Subaru wholesale parts specialist Nicole Riedel confirmed this month that Subaru demands safety inspections such as steering column measuring after all repairs.
To the “three million of you” who emailed Subaru about this point, that’s the answer, Riedel told the Nov. 7 SCRS OEM Collision Repair Technology Summit at SEMA.
If you’re working on a vehicle that had its side-view mirror clipped off, “you still have to do it,” she said.
She asked the audience to say it with her: “Every single time.”
She said Subaru of America was working with Subaru headquarters in Japan on getting more clarity. But as of now, “please stick with the repair procedures,” she said.
“Safety is paramount for Subaru,” a slide stated regarding the post-repair safety inspection issue. “We need all of our repairers to adhere to the STIS repair procedures. Currently, ALL repairs must undergo the Post Repair Safety Inspection, regardless of severity. The steering wheel measurement is part of the post collision inspection and must be removed per STIS.” (Emphasis Subaru’s.)
“Recently we had a technical inquiry that asked, ‘Does the steering column require inspection after any type of collision, regardless if the airbag deployed?’ I-CAR wrote last year. It continued:
Our contact at Subaru stated, “Per the vehicle service manual, if the vehicle is involved in a collision, even if it is a slight collision, be sure to check the following systems. The steering column is one of the systems.” He goes on further to state that “All SUBARU vehicles need to to have their steering column checked. There are NO specific circumstances where the inspection would not be required.”
It is also important to note that part of checking the steering system also involves checking the “deflection of front and rear, upward and downward directions, and mounting condition to vehicle body of the column assembly ‐ steering.”
The steering column measurement question was among the answers Riedel presented Nov. 7 to inquiries her OEM received from auto body shops.
Another common question to Subaru involves panel layering and the sequential process, according to Riedel’s presentation.
She said Subaru built the frame in a “very specific” manner. While it might seem easy to peel up a panel and return it, “please do not do that.”
The shop would be compromising crashworthiness, she said.
“Always research the component in STIS,” a slide stated on this point. “There are clear instructions in the procedures regarding sequence and layering of panels.”
Touching a module
According to another slide, a body shop had sought clarification on modules and when they needed to be replaced. She said Subaru of America contacted headquarters in Japan, and they said “‘yes, indeed.'” The module is so precisely calibrated that it must be replaced if touched, Subaru Japan confirmed.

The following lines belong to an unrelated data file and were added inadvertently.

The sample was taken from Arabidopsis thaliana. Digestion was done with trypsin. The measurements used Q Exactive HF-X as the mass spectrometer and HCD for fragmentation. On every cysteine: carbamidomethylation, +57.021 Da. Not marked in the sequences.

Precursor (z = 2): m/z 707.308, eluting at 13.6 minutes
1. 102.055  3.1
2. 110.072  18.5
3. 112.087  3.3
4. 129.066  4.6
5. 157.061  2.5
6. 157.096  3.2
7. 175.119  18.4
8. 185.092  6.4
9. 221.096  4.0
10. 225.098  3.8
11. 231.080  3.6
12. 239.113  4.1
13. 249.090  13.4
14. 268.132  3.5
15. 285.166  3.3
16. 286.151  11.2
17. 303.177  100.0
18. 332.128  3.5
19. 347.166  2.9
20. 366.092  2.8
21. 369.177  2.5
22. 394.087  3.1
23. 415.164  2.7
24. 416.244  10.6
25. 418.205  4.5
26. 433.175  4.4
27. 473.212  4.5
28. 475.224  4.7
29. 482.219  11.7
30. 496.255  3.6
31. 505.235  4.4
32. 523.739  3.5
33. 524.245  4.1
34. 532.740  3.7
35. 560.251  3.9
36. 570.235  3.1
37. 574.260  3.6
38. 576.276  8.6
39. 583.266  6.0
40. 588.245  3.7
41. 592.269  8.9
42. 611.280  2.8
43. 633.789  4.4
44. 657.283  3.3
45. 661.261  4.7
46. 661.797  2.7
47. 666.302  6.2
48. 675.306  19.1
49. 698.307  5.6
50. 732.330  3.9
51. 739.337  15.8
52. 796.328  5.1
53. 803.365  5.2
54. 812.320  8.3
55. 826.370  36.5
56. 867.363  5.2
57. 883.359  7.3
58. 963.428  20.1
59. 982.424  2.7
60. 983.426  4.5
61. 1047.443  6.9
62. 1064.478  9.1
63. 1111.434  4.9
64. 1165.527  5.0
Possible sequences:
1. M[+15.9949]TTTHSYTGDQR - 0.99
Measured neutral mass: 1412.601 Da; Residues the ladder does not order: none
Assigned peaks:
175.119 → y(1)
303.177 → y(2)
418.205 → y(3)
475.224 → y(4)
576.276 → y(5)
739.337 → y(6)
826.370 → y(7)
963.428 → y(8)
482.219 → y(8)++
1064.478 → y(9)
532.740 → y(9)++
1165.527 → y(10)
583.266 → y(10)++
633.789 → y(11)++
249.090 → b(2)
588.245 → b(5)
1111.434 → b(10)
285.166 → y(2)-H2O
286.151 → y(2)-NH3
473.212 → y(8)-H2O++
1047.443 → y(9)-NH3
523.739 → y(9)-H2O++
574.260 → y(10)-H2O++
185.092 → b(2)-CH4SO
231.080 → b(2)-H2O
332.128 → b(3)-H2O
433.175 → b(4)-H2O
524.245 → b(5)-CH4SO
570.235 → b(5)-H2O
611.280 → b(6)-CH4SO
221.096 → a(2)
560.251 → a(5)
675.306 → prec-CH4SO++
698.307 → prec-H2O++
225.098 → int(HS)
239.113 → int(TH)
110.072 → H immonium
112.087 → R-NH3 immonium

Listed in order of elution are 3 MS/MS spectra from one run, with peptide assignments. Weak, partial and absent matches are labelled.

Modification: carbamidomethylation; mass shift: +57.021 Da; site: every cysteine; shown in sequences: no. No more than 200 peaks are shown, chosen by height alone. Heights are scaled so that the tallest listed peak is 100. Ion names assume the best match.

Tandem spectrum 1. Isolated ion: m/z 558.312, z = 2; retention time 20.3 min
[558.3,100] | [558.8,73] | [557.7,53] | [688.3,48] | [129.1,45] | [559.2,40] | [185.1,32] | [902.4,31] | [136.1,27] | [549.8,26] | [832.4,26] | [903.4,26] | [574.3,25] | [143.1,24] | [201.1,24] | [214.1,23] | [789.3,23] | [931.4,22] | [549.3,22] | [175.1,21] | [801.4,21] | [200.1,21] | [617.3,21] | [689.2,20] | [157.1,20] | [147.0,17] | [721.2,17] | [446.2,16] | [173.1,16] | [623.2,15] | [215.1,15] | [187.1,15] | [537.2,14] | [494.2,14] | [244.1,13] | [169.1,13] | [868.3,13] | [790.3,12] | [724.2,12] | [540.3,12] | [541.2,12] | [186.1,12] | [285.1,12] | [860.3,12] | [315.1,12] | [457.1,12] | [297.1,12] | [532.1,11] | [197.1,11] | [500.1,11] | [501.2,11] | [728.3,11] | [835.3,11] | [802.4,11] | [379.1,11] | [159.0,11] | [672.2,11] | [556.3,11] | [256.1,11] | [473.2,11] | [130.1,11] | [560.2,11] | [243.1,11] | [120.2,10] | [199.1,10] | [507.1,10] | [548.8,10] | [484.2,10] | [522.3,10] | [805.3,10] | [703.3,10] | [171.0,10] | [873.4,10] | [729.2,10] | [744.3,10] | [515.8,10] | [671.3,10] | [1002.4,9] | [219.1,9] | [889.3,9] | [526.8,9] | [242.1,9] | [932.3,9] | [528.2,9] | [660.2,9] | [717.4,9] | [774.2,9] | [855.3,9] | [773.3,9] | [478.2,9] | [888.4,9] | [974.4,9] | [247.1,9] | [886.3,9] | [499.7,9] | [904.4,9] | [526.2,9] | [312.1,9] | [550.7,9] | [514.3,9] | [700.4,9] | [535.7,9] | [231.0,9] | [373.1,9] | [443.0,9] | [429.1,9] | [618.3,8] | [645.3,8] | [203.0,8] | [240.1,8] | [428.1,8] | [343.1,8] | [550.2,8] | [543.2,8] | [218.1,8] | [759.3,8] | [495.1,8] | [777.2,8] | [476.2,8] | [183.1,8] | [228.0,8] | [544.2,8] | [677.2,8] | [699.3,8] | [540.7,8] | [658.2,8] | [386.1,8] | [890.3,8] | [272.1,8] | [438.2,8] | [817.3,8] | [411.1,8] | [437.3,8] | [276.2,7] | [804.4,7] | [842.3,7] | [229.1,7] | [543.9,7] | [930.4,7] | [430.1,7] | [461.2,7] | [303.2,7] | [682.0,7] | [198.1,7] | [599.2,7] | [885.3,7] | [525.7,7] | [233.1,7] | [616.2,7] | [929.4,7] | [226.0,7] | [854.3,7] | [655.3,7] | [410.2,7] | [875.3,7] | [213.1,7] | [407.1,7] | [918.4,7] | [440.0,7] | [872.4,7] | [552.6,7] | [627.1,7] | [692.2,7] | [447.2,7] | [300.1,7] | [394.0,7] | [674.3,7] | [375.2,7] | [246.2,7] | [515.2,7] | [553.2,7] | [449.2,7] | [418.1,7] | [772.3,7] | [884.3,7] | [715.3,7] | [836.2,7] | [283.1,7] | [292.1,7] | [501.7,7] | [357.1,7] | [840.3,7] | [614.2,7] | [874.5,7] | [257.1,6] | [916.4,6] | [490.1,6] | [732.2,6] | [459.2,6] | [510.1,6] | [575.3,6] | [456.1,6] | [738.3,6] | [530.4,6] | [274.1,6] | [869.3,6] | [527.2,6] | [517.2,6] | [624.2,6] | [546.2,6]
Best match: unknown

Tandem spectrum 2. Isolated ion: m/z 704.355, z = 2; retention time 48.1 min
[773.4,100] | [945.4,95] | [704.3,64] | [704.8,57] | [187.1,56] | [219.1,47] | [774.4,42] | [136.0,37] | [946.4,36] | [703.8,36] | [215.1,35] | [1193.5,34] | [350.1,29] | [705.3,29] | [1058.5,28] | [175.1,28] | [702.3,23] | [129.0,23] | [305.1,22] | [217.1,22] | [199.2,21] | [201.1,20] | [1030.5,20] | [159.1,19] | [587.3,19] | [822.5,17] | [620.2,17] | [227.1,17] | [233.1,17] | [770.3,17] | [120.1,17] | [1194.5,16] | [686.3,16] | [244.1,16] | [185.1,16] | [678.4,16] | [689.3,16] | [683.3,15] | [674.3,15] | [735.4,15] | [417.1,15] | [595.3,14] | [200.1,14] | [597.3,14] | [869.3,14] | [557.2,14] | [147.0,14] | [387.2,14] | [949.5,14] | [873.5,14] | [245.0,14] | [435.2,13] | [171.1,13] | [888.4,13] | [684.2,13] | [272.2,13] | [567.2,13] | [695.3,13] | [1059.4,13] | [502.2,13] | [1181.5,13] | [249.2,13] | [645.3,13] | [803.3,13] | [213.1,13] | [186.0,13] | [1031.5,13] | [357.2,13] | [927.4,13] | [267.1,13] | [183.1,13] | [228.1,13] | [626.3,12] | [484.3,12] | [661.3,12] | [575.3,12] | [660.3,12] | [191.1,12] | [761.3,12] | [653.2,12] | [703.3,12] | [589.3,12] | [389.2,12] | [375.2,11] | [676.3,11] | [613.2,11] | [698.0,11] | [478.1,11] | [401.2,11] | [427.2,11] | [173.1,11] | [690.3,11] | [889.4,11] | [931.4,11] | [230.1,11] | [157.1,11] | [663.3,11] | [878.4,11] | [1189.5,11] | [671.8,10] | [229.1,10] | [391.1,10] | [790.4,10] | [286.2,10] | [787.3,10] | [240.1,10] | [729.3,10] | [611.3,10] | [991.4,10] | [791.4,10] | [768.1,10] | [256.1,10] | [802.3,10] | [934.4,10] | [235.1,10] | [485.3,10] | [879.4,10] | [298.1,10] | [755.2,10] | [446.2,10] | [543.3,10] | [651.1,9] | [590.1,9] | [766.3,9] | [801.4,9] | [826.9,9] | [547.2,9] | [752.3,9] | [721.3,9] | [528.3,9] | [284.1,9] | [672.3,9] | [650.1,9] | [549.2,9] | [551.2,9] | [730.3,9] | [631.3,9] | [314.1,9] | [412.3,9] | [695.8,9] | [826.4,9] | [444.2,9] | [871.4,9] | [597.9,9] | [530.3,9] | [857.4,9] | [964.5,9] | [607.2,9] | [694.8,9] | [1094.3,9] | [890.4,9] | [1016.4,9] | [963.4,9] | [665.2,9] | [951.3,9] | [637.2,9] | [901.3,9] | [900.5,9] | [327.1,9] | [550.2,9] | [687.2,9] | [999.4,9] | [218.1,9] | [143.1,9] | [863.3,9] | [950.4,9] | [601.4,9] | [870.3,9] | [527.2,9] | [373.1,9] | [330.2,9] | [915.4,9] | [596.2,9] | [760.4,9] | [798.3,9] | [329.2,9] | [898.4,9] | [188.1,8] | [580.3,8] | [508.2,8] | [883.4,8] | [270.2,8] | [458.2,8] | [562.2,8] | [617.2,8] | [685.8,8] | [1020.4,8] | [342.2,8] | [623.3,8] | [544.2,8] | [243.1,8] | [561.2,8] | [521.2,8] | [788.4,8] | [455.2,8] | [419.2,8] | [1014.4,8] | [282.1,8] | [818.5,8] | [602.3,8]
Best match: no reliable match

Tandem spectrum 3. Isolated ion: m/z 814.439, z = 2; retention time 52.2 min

Subaru of America was hoping it could tell repairers something different, but “there’s obviously a really specific and important reason for doing that,” Riedel said. So if the instructions call for replacement after any touching of the module, follow them, she said.
Riedel also walked the audience through technical resources available for body shops.
In terms of repair procedures, the STIS website can be found at techinfo.subaru.com. The OEM encourages shops to access it with the latest Internet Explorer browser. (Rather than Firefox, Chrome, Safari, etc.)
“This site is optimized for Internet Explorer; we highly recommend using Internet Explorer version 11 or above for the best experience,” Subaru states on the site.
Subscriptions start at $34.95 for three days. (Riedel said Subaru thinks a one-day subscription would be insufficient) They are free for certified Subaru shops.
Other resources include www.subaruparts.com, Subaru’s parts website.
Subaru special tools can be ordered from https://subaru.service-solutions.com., and a list of what’s needed for certification can be found on the Entegral website or by emailing email@example.com. (Moderator Mike Anderson, CEO of Collision Advice, encouraged every shop to check and update their Entegral profile. Any collision repair professional will have a profile on the Enterprise-affiliated site, he said.)
Riedel said that even a shop doesn’t plan to be certified, “if you see one Subaru,” look at the list of equipment required for certified shops. Make sure you have the special tools “at least for the safety systems” to make sure you are fixing the car right, she said.
Finally, owner’s manuals can be read at www.Subaru.com/owners/index.html. According to Riedel, “our owners read this for fun” and contact the company with typos.
Correction: An earlier version of this article misspelled Subaru wholesale parts specialist Nicole Riedel’s name. The article has since been updated to address this.
Subaru wholesale parts specialist Nicole Riedel confirmed Nov. 7, 2019, at the SCRS OEM Collision Repair Technology Summit that Subaru demands safety inspections such as steering column measuring after all repairs. (John Huetter/Repairer Driven News)
Subaru wholesale parts specialist Nicole Riedel discussed following OEM procedures on panel layering Nov. 7, 2019, at the SCRS OEM Collision Repair Technology Summit. (John Huetter/Repairer Driven News)